The Medical Center treats their regulated medical waste using an autoclave. Rather than incinerating it, an autoclave uses steam, pressure and time to kill pathogens before the waste is ground up and disposed of.
Many batteries (excluding most alkaline) contain regulated levels of cadmium, lead, mercury, silver or other hazardous materials. These are collected for recycling. In 2005 over 5.6 tons of batteries were recycled.
Carpet reclamation recovers nylon from broadloom carpet and uses it to make new engineered resins. In 2008 the University recycled 16,200 square feet of carpet. It is estimated that this averted 19.1 cubic yards of landfill and saved more than one million BTU's and 10,260 gallons of water.
This is a federally mandated program intended to protect to ozone layer. Those who work on CFC/HCFC containing equipment must be certified and follow proper protocols for ensuring ozone depleting compounds are collected and managed in accordance to EPA regulations.
A proactive approach to the management of computer solid wastes. The University of Rochester partners with an electronics recycling vendor to dispose of unwanted electronic equipment.
E Cycle Day is the annual electronics collection and recycling event hosted by University Facilities and Services. Old, broken, and unwanted electronic equipment such as cell phones, computers, chargers, and other items are collected and recycled safely. Over 25,000 lbs. of electronic equipment is sent for recycling annually.
This is a hospital program that entails third party reprocessing and certification of single-use items that would otherwise be thrown away. This saves resources and money.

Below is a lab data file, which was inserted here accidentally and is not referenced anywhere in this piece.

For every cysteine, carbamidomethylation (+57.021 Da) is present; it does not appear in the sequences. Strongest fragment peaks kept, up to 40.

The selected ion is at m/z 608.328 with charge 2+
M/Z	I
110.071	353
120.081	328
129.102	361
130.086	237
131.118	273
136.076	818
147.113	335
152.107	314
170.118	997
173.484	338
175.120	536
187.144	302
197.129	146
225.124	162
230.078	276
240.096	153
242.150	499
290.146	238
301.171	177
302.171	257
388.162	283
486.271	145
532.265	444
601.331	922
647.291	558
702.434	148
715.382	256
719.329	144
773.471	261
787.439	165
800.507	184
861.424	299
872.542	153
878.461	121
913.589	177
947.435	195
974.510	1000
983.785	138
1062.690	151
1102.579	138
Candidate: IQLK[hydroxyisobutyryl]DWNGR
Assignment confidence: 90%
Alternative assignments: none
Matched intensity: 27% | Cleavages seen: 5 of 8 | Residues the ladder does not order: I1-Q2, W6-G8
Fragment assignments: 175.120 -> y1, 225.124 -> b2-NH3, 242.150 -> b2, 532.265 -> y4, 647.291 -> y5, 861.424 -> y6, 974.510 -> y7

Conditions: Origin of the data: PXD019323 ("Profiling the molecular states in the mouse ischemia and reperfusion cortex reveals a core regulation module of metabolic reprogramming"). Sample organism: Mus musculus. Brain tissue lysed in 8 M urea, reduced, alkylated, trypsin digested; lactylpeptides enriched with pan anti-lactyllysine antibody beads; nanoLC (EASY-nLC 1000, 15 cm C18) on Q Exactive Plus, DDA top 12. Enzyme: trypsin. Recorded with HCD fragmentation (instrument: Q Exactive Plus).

This program provides convenient ways for students to donate and recycle clothing, shoes, food, and electronics at the end of the academic year. Donation sites are placed at dormitories and other central locations. Donated items are sent to local charities.
Damaged pallets are ground up for landscape mulch and usable pallets are redistributed.
Used printer cartridges are collected for remanufacturing and the proceeds are utilized to plant trees on University campuses.
Amy Kadrie is the University of Rochester's recycling coordinator. Amy has a B.S. in Environmental Science from Syracuse University. Prior to joining the University of Rochester, she was a compliance officer/environmental specialist with the North Carolina Dept. of Environment and Natural Resources. Amy may be contacted by cell at 585.362.5739 or by email at firstname.lastname@example.org.
All undeliverable third class mail addressed to former students or employees is recycled through an outside contractor.
The University participates in Recyclemania, an annual competition between over 600 colleges and universities across North America. RecycleMania lasts a period of ten weeks, and evaluates different categories of waste minimization and recycling such as paper, corrugated cardboard, per capita waste, and overall best recycling rate.
Grounds department uses pruning debris and pallets ground into mulch for use in naturalistic landscape settings.
The Shred Fest is the annual personal document secure shredding event hosted by University Facilities and Services. Open to University students, staff, and faculty, participants are invited to drop off unwanted personal documents from home such as files, folders, notebooks, and bills, to be shredded and recycled.
Selected solvent waste streams are distilled to a grade that enables them to be used for their intended purpose rather than be thrown away. Xylene, acetone and ethanol are redistilled as are some of the xylene substitutes.
Used inkjet and toner cartridges can now be mailed to University Mail Services for recycling. Place your used cartridge in its original or replacement package and mail to University Mail Services, PO Box 270001. For every laser cartridge returned 1/2 gallon of oil is conserved. In 2008, the U of R recycled approximately 1,600 pounds of plastic/metal from ink jet and laser cartridges.